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Re: C++11 move semantics

From: Hans Åberg
Subject: Re: C++11 move semantics
Date: Thu, 8 Mar 2018 10:18:18 +0100

> On 8 Mar 2018, at 00:33, Frank Heckenbach <address@hidden> wrote:
>>> Sure, it's not required (nothing about the C++ mode is), but it
>>> might be convenient for the user as it avoids a trap. I have a
>>> number of such rules in my grammars, and if you hadn't mentioned it,
>>> I'd have been caught by this, not even at compile-time, but at
>>> runtime. (Though such a bug would probably be rather obvious and
>>> easy to fix in all places, not the end of the world.)
>> It should complain if not having a not supported semicolon.
> Not sure I follow you here. If I have a rule like "foo: bar;" where
> foo and bar have the same (non-void) type, the C skeleton does
> "$$ = $1"; the standard C++ skeleton just default-initializes $$
> (so it will not be undefined, just empty). My patch does
> "$$ = std::move ($1)" (effectively).

We are speaking about different things here: In Yacc grammar one drop the ";".

>> It might be good to be able to change container, C++ perhaps sues
>> a deque for stack as copying might be expensive.
> Since std::stack moves instead of copying when possible, not quite
> so expensive. Also bison by default reserve()s 200 entries, and I
> think you rarely need a parser stack deeper than this, so this might
> be a theoretical problem.

The type std::stack is older, but some benefits of std::deque are mentioned 

>>>> Using inline functions for the actions might do it. The compiler
>>>> can then remove the inlines, but the moves should be still applied
>>>> correctly. Or maybe not, depending on how the C++ standard is
>>>> written.
>>> AFAIK, it allows for (and modern compilers do) automatic moving for
>>> the return value only. So inline functions would help in cases such
>>> as the default action ("$$ = $1", if "$$ =" was replaced by "return"
>>> and "$1" was a function parameter), and similar cases such as
>>> "$$ = $2" (which typically occurs in rules such as '(' expr ')')
>>> where a default action doesn't help.
>> Perhaps if it know that $1 expires, it can apply a move assignment.
> It could do that if $1 is mentioned only once. In fact, I just
> checked my grammars and in almost all cases that's so (not counting
> a later "free ($1)" or "delete $1" which is part of the manual
> pointer management which would disappear with unique_ptr); for me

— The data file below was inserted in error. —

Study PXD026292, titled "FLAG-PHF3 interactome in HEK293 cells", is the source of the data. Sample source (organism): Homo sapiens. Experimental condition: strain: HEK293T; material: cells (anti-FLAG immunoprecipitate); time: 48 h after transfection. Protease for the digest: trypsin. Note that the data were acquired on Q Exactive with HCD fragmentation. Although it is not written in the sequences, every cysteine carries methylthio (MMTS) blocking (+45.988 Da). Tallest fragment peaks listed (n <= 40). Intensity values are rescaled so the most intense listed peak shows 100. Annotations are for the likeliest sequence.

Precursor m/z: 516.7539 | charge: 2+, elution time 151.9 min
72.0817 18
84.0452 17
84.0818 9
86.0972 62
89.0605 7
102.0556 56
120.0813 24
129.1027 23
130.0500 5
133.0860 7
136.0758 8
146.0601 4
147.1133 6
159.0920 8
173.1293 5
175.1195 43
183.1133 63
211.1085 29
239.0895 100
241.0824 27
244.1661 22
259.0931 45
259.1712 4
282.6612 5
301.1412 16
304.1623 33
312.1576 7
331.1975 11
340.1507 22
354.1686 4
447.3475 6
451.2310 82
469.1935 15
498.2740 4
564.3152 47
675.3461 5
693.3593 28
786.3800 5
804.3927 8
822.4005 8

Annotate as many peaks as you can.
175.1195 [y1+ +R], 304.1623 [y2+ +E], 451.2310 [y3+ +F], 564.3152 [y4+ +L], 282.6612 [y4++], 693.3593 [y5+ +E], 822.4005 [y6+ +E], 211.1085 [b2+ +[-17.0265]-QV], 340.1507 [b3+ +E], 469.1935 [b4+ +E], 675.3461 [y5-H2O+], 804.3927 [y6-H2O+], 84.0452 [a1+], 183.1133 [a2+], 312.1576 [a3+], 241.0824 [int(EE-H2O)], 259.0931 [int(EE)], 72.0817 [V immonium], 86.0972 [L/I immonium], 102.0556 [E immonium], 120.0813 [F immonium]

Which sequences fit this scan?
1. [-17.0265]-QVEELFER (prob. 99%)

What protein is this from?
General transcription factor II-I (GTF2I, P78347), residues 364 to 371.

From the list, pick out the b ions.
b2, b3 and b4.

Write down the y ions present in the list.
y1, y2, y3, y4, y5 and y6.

> that's because I prefer to keep my actions short and do all
> non-trivial work in subfunctions.
> It's still not a silver bullet: Others might prefer longer actions
> that regularly mention $n more than once, and even I have at least
> one such rule, basically:
>  a: b c { $$ = $2.empty () ? $1 : combine ($1, $2); };
> Here, moving from $1 would be safe in both places as only one is
> executed; moving from $2 is safe in the combine() call, not in the
> empty() call (but also not required, since empty() is a const member
> function). That's not too difficult for a programmer to see, but
> almost impossible for Bison to do automatically.
> Of course, Bison could give up there (and possibly warn about it),
> and still do automatic moving in other situations.

I think it would be complicated, so just std::move for now.

>>> I think it's an interesting idea, also for syntactic reasons:
>>> Writing "return" instead of "$$ =" seems more natural (though of
>>> course, you have to watch out: "$$ =" can be followed by other
>>> statements, "return" cannot, so Bison couldn't simply replace it,
>>> but a user can deal with it). Also functions could have named
>>> parameters (which you seem to prefer anyway) always instead of "$1"
>>> etc. So if I'd design Bison now, that's probably what I'd do. But
>>> given things as they are, this might be too big a change, both to
>>> implement, and for many users to adopt.
>> I though of it just as an implementation, but whatever.
> I did so at first, but then I realized that Bison would have to
> replace "$$ =" with "return" which is dangerous as I said. So it
> would probably be easier in the long run to leave this to the
> programmer. (But again, I doubt this will be implemented.)

And maybe the C++ standard does not admit one relying on it.

>> [GC]
>> I use it for dynamic polymorphism like in Scheme/Guile, where you
>> can't tell when the object expires.
> shared_ptr also does it (and I used it where I need it), but ...

The std::shared_ptr is simplistic, and the more advanced variation I used 
turned out to be too complicated.

>> Where automatic objects can be used, that is better.
> ... indeed, most of the time, automatic objects or unique_ptr
> suffices for me and I prefer to use it.

A GC possibility is isolate object with known lifetime and register those with 
pointers into the GC heap.

>>> 3. shared_ptr: Has the performance problems as I described.
>> I don't recall this.
> Lack of release method, so it would propagate throughout all my
> code. See first mail in thread.

I am not sure why you need it in the parser. Just put the object on the heap 
and use shared_ptr in the semantic value, but nowhere else.

>>>> Since C++17 now is available and supported by GCC7, std::variant would be 
>>>> best to use.
>>> Agreed. It will require some changes to the code using it, but it
>>> will actually make it simpler.
>> And more reliable, as the compiler developers pay attention to it.
> And more type-safe. std::variant checks more at compile-time that
> Bison's variant doesn't.

You may do your own M4 files, and as Bison isn't development, there is no risk 
for it to become outdated, and maybe get it integrated later.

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